Hugh Hanson (Costume Designer) is in his third season at Portland Stage, previously having designed Marie Antoinette: The Color of Flesh, Heroes and The Center of Gravity. He will return at the end of the season to design Wittenberg. His selected credits include The Colorado Shakespeare Festival (CO) Richard III, Treasure Island, Comedy of Errors, The Shakespeare Theatre (NJ) Trelawny of the Wells, Hamlet, A Streetcar Named Desire, As You Like It, Richard II, A Christmas Carol, George Street Playhouse (NJ) Lend Me A Tenor, Pan-Asian Rep (NY) Eating Chicken Feet, Diamond Head Theatre (HI), Victor/Victoria and O'hia Productions (HI) On Dragonfly Wings. Hugh is a milliner and draper at Carelli Costumes NY. He is a tenor with the St. Bart's Singers, St. Bart's Episcopal, NY
Andrew Hungerford (Lighting Designer) is delighted to be making his debut at Portland Stage. Other credits include: The Liar, Oliver Twist, Timon of Athens at The Shakespeare Theatre of New Jersey; the remount of These Seven Sicknesses at the Flea Theater in NYC; K2, Amadeus, The Piano Lesson at Performance Network Theatre; G.O.Ne. at Need Theater; Creation at the Theatre @ Boston Court; Translations, Faith Healer at Stanford Summer Theatre; The Second City Does Cincinnati at Cincinnati Playhouse. International credits include: Le Nozze di Figaro in Lucca, Italy; Of People and Not Things at the Edinburgh Fringe. Andrew has spent three seasons with Cincinnati Shakespeare Company and six seasons with Know Theatre of Cincinnati as those companies' resident scenic and lighting designer. Cincinnati credits include: Bloody Bloody Andrew Jackson; Dracula; Henry VIII; Richard II; Angels in America (Parts 1 and 2); Adding Machine: the Musical; Gruesome Playground Injuries; When the Rain Stops Falling. Andrew's lighting was exhibited at the 2007 Prague Quadrennial. He holds degrees in Theatre and Astrophysics from Michigan State University, and his MFA from the University of Cincinnati College-Conservatory of Music. More at: www.andrewhungerford.com.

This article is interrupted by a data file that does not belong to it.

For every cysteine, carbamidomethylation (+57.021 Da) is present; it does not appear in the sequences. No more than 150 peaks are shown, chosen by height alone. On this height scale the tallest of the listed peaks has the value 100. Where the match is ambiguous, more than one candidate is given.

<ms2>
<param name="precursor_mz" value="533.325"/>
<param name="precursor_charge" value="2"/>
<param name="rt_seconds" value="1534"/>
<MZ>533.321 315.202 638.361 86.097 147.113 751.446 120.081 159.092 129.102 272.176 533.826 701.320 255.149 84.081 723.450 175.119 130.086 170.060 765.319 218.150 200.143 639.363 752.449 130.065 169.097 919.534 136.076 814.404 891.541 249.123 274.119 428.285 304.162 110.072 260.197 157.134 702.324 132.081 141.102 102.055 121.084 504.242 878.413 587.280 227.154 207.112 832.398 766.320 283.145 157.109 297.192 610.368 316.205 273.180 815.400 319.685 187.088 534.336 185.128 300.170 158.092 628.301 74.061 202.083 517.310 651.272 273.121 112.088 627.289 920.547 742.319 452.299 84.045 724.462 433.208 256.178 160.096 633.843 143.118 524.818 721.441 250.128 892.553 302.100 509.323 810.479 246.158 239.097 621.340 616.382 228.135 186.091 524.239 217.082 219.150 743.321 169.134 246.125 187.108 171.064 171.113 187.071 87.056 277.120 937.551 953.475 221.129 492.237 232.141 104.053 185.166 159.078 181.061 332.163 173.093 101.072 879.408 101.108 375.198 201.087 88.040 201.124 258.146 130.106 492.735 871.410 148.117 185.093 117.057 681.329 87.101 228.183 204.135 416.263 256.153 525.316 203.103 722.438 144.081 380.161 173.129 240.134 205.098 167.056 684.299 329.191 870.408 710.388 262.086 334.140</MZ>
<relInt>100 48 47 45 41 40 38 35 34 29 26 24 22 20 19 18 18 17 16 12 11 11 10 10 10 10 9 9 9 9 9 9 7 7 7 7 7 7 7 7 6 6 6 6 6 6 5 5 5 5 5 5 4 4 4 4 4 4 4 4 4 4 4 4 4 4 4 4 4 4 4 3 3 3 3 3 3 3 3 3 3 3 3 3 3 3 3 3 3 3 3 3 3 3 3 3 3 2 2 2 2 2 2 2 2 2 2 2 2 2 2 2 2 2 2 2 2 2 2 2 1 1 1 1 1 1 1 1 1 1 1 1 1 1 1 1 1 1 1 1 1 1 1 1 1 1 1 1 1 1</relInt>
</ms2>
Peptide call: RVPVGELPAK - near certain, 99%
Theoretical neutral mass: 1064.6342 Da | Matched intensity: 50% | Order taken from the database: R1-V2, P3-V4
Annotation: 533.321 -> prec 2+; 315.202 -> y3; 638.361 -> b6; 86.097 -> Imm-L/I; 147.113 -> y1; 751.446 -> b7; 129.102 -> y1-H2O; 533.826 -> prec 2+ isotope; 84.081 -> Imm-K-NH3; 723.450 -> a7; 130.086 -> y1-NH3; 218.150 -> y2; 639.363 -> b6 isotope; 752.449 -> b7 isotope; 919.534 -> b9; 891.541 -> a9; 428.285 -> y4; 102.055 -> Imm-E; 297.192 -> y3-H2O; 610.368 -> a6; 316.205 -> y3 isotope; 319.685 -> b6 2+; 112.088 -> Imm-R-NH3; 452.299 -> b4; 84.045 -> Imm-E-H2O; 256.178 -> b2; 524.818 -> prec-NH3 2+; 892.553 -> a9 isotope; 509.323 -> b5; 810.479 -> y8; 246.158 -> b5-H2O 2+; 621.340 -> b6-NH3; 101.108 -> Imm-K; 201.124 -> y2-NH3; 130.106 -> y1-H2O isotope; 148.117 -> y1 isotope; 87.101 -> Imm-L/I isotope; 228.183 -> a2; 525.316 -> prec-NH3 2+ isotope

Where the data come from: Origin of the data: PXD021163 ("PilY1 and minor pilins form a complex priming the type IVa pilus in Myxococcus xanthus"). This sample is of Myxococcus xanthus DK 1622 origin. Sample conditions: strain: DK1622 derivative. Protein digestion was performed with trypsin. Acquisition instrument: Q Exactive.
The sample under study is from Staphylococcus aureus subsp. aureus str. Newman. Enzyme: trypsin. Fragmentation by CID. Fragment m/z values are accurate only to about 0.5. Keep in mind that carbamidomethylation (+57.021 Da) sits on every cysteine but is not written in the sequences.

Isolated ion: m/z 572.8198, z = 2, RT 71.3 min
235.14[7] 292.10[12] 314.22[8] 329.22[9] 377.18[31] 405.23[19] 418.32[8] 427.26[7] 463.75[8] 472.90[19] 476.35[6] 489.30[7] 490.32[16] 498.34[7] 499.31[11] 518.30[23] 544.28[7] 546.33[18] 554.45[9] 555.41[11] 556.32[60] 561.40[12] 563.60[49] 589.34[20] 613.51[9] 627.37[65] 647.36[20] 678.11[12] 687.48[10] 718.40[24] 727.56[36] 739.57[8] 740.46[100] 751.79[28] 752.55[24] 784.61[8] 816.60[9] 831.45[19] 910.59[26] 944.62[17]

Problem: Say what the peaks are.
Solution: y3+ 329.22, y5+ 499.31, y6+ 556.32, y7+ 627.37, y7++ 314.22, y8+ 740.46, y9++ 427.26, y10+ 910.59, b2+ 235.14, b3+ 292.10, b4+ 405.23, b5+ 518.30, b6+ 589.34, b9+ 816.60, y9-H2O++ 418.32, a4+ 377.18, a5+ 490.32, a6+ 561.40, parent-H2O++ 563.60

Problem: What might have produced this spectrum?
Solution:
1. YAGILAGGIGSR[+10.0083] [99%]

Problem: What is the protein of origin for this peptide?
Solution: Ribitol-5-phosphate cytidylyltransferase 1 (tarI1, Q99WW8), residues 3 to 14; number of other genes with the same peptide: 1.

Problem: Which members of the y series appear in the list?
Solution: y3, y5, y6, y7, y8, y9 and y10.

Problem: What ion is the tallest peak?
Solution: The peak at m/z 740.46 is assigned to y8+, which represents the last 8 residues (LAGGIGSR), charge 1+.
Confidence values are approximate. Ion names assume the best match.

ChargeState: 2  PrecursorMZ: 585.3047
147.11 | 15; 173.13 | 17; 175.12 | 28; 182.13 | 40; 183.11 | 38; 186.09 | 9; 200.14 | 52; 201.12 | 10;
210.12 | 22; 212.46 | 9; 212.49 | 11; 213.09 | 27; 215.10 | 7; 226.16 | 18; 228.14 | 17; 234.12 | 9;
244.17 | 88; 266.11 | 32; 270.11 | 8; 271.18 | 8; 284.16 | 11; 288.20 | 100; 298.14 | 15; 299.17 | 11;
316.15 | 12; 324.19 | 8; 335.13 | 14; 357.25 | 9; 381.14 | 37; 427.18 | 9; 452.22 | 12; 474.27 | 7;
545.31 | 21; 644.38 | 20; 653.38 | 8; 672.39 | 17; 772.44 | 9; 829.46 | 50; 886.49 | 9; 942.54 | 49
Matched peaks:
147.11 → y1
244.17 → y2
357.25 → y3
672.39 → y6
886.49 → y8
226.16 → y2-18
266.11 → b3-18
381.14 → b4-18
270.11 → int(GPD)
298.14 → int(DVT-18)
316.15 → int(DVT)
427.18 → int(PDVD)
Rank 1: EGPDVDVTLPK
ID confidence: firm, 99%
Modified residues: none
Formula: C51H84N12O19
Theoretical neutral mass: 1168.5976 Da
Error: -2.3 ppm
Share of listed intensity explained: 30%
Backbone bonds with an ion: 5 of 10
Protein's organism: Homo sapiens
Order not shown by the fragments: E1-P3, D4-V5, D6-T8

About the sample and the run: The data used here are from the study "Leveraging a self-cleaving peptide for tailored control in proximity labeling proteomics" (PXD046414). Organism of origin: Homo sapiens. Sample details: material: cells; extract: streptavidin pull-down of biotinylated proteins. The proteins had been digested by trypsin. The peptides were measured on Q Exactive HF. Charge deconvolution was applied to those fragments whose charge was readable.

Seth Asa Sengel (Sound Designer) is a singer-songwriter from Parsonsfield, Maine. He began his career working for Children's Theatre of Maine while attending Waynflete School ('93) and has since worked and performed in various capacities for arts organizations across the country. Seth Asa's work has been seen and heard at Cortland Repertory Theatre, FullStop Collective, Idaho Shakespeare Festival, Boise Contemporary Theater, The College of Idaho, Boise State University, Great Lakes Theatre Festival in Cleveland, and Open Waters Theatre Arts here in Maine. Seth's past designs at Portland Stage include HEROES, Collected Stories and I Am My Own Wife. He is ecstatic to be working once again with this awesome organization. For more information on Seth Asa, visit www.linkedin.com/in/sethasa.
Myles C. Hatch (Stage Manager) is currently enjoying his 13th season stage-managing with Portland Stage. During the past twenty two years, Myles has worked in stage management with such diversified theatres as The Freeport Shakespeare Festival (ME), Maine State Music Theatre (ME), The Theater at Monmouth (ME), Arden Theatre Company (PA), Baltimore Shakespeare Festival (MD), Everyman Theatre (MD), Rep Stage (MD), Horse Cave Theatre (KY), New Stage Theatre (MS), Round House Theatre (MD), Source Theatre Company (D.C.), Washington Stage Guild (D.C.), Washington Jewish Theatre (D.C.), Asolo Theatre Company (FL), Westport Country Playhouse (CT), and the YALE Summer Cabaret (CT). Myles will next stage-manage Wittenberg here at Portland Stage. Myles is a member of the Actors' Equity Association.